Ivy Tech group inviting the community to help save lives and help test the award-winning app today
SOUTH BEND, Ind. -- A year and a half ago, students won a hackathon for an app idea competing against students from around the world with the intention to save lives.
And, today that idea is coming to life!
The CDC says about 136 people die every day from an opioid overdose.
But, overdose deaths nearly doubled during the pandemic reaching the highest it has ever been recorded in a 12-month period with 81 thousand deaths in the U.S.
But, the push of a button from this launching app is bringing the fight one step closer to beating the opioid epidemic.
“I am amazed, I have three students that just are continuing to work with us for free, just volunteering because they were committed and believe in this cause and I feel truly blessed to have them on my team,” said Joanne Cogdell, CEO of Naxos Neighbors.
A group of current and former ivy tech students, faculty and staff are saving lives through a new company launch called Naxos Neighbors LLC.
They have created an app called Naxos OD that is expected to be released in July.
The goal to save people from overdosing on opioids.
“I myself have overdosed and have been left by the people who were with me and I was luckily found and saved. And, I had a friend who died from the same thing, somebody left and didn’t call and she didn’t make it so it’s close to me in that way and I know it’s a necessity that we figure out how to do this and use technology we have today to be able to make sure this doesn’t happen,” said Kirk Hoey, an Ivy Tech student and founder of Naxos OD.
Hoey says that many people who are overdosing from opioids during an emergency become afraid when calling law enforcement.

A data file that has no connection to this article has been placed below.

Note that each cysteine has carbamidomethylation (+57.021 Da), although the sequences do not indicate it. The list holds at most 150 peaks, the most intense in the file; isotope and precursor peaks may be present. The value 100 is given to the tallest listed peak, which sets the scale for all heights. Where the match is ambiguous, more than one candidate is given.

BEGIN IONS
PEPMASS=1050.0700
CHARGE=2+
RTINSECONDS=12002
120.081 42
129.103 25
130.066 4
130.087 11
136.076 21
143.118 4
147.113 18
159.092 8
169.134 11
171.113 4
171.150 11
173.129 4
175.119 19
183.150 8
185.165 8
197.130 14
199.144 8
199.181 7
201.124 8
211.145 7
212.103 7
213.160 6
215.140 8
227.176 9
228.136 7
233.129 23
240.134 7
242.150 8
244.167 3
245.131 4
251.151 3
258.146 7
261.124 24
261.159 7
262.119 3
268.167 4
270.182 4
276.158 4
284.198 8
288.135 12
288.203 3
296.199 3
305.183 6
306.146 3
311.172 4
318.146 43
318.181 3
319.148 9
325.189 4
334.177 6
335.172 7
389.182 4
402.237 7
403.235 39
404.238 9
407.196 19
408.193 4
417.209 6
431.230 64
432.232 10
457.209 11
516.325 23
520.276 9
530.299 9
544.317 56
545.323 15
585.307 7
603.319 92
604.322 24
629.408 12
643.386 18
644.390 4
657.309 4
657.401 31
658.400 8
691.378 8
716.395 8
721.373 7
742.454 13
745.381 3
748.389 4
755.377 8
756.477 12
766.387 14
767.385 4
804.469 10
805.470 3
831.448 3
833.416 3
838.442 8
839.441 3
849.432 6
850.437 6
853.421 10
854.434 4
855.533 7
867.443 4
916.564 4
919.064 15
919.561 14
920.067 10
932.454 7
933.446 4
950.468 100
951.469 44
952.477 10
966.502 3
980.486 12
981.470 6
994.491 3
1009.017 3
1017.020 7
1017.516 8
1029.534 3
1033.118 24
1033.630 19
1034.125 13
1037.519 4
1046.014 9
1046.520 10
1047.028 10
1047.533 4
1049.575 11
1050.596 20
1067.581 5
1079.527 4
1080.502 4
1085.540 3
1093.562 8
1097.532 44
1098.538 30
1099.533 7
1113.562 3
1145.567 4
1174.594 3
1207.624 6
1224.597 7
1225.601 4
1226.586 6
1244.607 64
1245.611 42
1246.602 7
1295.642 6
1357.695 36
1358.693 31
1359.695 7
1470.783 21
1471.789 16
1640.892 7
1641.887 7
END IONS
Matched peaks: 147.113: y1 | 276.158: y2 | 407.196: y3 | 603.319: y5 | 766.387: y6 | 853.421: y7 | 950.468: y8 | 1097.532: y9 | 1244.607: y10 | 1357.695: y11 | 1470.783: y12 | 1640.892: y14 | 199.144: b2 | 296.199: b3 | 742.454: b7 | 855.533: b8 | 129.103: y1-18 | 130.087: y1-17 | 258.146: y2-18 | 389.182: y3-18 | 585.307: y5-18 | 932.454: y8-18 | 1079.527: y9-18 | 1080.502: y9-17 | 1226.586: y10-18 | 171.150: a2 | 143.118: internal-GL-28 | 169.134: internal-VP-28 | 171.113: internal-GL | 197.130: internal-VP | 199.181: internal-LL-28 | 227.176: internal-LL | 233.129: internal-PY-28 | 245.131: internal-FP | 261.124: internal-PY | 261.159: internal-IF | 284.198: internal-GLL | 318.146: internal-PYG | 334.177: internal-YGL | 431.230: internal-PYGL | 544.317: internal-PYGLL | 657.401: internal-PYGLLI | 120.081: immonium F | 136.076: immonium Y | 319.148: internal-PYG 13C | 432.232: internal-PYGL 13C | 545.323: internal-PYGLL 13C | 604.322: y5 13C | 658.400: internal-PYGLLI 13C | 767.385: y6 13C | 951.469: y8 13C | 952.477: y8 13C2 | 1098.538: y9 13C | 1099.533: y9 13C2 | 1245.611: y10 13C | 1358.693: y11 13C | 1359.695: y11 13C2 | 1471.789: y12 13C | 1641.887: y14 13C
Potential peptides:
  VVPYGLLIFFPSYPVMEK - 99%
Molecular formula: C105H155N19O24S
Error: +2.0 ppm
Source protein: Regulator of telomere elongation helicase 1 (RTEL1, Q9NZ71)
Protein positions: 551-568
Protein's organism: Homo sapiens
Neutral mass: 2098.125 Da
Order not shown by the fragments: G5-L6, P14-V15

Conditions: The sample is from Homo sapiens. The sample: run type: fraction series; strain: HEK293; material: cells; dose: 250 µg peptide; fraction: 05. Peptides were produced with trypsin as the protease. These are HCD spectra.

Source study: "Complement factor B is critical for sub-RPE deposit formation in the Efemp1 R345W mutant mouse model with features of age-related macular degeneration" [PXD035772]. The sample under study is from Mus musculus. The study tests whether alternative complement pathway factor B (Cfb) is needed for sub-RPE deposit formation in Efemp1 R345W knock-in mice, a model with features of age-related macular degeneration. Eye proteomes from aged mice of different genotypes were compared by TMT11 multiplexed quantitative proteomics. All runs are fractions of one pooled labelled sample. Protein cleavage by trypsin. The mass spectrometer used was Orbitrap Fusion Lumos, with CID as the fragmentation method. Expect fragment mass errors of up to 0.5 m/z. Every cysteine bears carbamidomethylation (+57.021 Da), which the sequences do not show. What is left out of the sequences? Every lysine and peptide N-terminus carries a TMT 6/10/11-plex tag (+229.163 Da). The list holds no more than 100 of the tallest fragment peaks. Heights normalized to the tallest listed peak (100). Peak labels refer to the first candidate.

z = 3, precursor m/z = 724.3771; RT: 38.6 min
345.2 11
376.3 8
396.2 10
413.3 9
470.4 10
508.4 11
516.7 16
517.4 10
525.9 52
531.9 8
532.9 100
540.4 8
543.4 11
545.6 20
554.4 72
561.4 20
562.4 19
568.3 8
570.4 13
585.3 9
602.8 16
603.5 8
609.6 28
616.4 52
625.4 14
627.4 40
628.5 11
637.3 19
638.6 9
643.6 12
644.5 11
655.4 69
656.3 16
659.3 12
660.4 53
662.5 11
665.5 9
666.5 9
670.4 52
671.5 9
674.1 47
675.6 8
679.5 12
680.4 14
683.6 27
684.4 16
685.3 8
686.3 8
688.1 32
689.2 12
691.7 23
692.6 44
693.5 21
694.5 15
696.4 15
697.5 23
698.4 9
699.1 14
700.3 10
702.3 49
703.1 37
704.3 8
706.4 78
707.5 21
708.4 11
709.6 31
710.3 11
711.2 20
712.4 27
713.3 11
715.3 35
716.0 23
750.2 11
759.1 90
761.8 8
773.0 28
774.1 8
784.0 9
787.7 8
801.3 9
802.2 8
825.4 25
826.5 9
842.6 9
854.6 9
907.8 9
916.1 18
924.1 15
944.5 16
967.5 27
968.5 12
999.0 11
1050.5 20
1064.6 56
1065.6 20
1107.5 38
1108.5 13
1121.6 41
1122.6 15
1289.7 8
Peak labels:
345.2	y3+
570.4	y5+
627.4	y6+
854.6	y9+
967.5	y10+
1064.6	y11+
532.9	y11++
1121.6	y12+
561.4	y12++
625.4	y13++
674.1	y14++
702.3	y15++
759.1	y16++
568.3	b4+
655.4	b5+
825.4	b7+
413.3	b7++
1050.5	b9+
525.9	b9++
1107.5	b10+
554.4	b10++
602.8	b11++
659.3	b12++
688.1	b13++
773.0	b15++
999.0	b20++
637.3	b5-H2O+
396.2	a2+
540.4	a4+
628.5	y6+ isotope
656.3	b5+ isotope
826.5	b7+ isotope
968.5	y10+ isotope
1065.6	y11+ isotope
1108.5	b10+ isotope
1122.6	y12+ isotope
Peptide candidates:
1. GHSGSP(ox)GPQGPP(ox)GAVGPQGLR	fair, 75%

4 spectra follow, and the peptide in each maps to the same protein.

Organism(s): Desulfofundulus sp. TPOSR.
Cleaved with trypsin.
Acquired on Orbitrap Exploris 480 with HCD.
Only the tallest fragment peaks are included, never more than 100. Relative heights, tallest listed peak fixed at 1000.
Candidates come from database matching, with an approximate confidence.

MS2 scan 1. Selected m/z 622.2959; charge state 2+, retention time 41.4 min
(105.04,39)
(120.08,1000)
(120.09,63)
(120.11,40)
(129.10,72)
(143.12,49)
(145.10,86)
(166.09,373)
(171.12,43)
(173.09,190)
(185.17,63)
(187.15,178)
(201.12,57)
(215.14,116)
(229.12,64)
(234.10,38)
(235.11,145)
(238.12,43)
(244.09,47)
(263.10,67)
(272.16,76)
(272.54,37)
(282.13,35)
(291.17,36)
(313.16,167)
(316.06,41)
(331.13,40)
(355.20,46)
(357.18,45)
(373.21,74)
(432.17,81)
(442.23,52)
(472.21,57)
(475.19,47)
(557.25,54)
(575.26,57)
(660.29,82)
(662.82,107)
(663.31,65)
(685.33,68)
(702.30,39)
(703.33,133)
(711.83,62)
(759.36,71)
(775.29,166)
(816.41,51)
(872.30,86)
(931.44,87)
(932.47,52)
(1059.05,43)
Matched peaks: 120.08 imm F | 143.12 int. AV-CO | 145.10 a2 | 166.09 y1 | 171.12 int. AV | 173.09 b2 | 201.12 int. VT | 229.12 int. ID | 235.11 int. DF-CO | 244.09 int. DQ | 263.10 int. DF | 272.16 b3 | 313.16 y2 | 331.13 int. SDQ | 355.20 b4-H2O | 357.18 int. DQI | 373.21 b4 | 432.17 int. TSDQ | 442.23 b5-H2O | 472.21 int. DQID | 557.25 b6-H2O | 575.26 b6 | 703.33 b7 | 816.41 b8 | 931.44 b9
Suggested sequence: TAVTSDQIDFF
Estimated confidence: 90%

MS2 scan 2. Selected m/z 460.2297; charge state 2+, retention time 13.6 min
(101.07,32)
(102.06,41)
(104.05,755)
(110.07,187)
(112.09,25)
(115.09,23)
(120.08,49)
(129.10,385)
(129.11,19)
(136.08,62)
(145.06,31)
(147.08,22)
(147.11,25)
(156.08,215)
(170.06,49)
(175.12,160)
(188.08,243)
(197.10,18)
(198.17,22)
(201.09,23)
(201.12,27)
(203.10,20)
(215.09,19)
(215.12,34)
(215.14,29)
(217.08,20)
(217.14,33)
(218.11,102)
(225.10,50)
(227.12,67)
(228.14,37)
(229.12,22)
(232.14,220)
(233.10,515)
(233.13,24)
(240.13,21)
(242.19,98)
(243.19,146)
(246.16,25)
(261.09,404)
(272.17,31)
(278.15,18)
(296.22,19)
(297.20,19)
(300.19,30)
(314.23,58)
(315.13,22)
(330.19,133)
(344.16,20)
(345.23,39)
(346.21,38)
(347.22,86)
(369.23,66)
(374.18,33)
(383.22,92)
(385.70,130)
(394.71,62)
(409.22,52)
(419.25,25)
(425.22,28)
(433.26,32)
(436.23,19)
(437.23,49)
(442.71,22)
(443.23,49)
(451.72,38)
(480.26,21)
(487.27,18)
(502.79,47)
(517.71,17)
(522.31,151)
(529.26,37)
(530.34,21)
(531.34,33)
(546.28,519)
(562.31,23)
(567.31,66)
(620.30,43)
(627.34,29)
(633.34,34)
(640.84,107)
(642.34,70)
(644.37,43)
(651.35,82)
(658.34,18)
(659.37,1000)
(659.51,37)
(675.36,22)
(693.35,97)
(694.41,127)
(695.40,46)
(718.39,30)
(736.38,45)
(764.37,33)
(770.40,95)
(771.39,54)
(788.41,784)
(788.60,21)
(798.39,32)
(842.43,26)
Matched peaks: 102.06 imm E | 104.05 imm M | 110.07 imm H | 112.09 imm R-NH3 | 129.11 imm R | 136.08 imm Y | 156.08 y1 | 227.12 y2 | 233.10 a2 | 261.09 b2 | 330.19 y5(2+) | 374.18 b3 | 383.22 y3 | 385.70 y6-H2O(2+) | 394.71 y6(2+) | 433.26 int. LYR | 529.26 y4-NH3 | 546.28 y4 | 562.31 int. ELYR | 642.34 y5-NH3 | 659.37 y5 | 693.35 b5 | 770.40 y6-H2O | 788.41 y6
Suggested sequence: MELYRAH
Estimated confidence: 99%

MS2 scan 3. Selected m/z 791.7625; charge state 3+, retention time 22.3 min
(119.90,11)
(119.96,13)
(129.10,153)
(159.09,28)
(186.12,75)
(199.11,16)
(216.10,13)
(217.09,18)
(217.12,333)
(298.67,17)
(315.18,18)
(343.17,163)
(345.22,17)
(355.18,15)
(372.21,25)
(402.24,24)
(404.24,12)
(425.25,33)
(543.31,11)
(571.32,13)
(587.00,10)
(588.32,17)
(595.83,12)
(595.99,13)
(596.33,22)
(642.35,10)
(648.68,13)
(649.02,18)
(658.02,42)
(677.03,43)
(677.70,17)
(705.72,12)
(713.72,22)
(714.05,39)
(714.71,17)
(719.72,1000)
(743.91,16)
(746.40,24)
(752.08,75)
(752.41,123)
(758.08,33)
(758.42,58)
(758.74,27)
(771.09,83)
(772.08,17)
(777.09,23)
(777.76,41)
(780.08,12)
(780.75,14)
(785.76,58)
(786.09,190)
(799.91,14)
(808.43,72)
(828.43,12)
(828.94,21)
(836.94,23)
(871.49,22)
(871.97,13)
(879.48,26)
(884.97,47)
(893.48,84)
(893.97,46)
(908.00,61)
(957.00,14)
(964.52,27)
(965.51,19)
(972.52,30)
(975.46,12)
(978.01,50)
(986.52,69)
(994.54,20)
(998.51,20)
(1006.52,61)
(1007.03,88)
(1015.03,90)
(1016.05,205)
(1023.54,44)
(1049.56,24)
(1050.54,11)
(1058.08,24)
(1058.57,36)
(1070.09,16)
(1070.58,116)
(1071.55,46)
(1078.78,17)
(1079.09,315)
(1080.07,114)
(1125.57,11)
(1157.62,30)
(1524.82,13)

This is contributing to the cause when a fast rescue response can be just minutes away.
So, he decided to create an anonymous feature on the emergency app when calling for help.
All it takes is one press of a button to get immediate help from a community member.
The app searches for nearby trained responders carrying naloxone and directs them to the location where the person is in danger.
The responder can then notify 911 without having to reveal their name to law enforcement.
And, you get to choose when you want to be notified if somebody nearby needs help.
The responders of the app are trained and carry naloxone to people in cases in emergency.
Naloxone can make the difference between life and death reversing the effects of opioid overdose quickly instead of waiting for first responders to arrive.
But, they are asking for community support from volunteers to become trained responders.
Anyone from the community is welcomed to sign up to become a trained volunteer responder to help save lives.
“We really need the community support to make this happen and that the crisis is not over. More people have lost their lives in 2020 to opioid overdose deaths than ever before in our country so the crisis is real and it’s not going away and we need your help to save lives and we hope that you will come out and join us,” Cogdell said.
They are hosting a testing event today and are welcoming the community to attend at the Veterans Memorial Park from 1-5 p.m.
They will be practicing scenarios, testing the app and informing the community about the importance of the app.